What is it like for other peo­ple to be in the world? Even as a self-ab­sorbed teenager, that was the ques­tion: what was it like for other peo­ple — pass­ing strangers, peo­ple seen out the bus win­dow, fam­i­lies in sub­ur­ban lounge­rooms — what was it like for them to be here?

Mon­taigne de­scribed the world as the “look­ing-glass in which we must come to know our­selves from the right slant’’. My gaze was more vo­ra­cious than that. I sus­pect he was talk­ing about a more de­tached ob­ser­va­tion of oth­ers to re­con­sider his pic­ture of him­self.

But he too was a hun­gry soul, I think, and he ad­mit­ted to his own ran­sack­ing.

I like Mon­taigne’s truth­ful­ness, but even more I like that he didn’t try to con­vince his read­ers of his truth. He merely said, “th­ese are my hu­mours, my opin­ions; I give them as things I be­lieve, not as things to be be­lieved’’. This is not the way things are, just the way I see them. It as­ton­ishes me that he knew that in the 16th cen­tury. On the open­ing page of his Les Es­sais he boldly writes: “Reader, I my­self am the sub­ject of my book: it is not rea­son­able you should em­ploy your time on a topic so friv­o­lous and so vain. There­fore, farewell.’’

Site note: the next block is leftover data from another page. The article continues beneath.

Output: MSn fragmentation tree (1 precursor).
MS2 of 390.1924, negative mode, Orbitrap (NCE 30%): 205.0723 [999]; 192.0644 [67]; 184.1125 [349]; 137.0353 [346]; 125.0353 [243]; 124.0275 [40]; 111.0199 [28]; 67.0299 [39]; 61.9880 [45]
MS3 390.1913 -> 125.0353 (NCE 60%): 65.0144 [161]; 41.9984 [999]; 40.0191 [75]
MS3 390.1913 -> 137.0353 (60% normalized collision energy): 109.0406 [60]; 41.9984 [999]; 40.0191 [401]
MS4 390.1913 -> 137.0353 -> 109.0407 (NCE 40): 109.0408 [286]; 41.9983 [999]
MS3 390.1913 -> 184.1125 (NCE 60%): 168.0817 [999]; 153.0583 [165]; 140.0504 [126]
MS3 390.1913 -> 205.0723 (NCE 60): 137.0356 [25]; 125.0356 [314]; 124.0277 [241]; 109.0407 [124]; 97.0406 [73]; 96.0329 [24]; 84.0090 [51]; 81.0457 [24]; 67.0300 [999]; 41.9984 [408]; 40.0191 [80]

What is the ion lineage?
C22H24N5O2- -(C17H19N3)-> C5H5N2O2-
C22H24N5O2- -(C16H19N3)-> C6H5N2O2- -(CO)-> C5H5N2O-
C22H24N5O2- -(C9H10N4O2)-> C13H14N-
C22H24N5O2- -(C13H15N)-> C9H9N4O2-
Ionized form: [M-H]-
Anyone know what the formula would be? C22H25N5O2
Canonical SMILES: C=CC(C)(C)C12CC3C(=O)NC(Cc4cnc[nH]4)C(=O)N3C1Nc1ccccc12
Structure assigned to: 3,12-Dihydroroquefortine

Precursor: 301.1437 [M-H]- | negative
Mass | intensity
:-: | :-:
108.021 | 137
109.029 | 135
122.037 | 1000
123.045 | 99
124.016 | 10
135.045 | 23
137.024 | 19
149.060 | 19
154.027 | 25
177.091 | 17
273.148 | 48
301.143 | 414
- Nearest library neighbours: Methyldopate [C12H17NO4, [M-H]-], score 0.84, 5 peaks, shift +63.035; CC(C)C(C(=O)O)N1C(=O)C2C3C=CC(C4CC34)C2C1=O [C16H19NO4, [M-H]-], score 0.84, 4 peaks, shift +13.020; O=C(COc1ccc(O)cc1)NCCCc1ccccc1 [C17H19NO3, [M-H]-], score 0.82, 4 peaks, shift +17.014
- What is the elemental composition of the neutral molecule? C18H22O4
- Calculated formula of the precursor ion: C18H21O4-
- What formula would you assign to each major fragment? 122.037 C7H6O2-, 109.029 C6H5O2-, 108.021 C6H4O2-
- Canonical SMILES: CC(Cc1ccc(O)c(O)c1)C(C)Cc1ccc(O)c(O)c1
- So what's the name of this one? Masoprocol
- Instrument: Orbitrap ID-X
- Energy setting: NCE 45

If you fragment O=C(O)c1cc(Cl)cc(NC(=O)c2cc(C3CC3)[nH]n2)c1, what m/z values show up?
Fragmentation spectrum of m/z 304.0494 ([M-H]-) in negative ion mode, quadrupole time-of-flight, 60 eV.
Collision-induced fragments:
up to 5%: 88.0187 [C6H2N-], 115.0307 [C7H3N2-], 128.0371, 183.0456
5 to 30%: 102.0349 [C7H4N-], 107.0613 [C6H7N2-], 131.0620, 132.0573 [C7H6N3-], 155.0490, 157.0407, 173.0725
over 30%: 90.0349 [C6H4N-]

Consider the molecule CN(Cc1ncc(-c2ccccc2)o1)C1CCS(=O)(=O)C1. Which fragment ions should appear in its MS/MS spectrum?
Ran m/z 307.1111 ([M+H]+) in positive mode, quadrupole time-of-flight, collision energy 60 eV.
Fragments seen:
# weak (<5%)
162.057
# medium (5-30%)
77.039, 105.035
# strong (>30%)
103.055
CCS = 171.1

What beau­ti­ful cheek! It’s all about me, so see you later..

I’d love to be able to get away with that kind of in­sou­ciance, but I don’t dare. I will of­fer a cup of cof­fee and the best mac­arons and a glo­ri­ous view of Paris, tiled mansards and bal­conies and red gera­ni­ums — please sit down, please stay — as I run about try­ing to mix up the honey pool­ing in the waxy cells of mem­ory.

I can’t do it alone. Mon­taigne ran­sacked the writ­ers of An­cient Rome and Greece in his ef­forts to know him­self. I’ll have to keep ran­sack­ing Mon­taigne and de Beau­voir, de Se­vi­gne, Rousseau, Stend­hal, Er­naux; rob the bees and the bee­keep­ers.

This is an edited ex­tract of Aus­tralian au­thor Patti Miller’s new book Ran­sack­ing Paris: A Year with Mon­taigne and Friends (UQP, $29.95). It de­scribes a year living in Paris, dur­ing which she “en­coun­ters” the city’s his­toric lit­er­ary fig­ures.

Paris sky­line from Mont­martre

Statue of

above; cafe so­ci­ety, above right; ro­man­tic cob­bled streets, be­low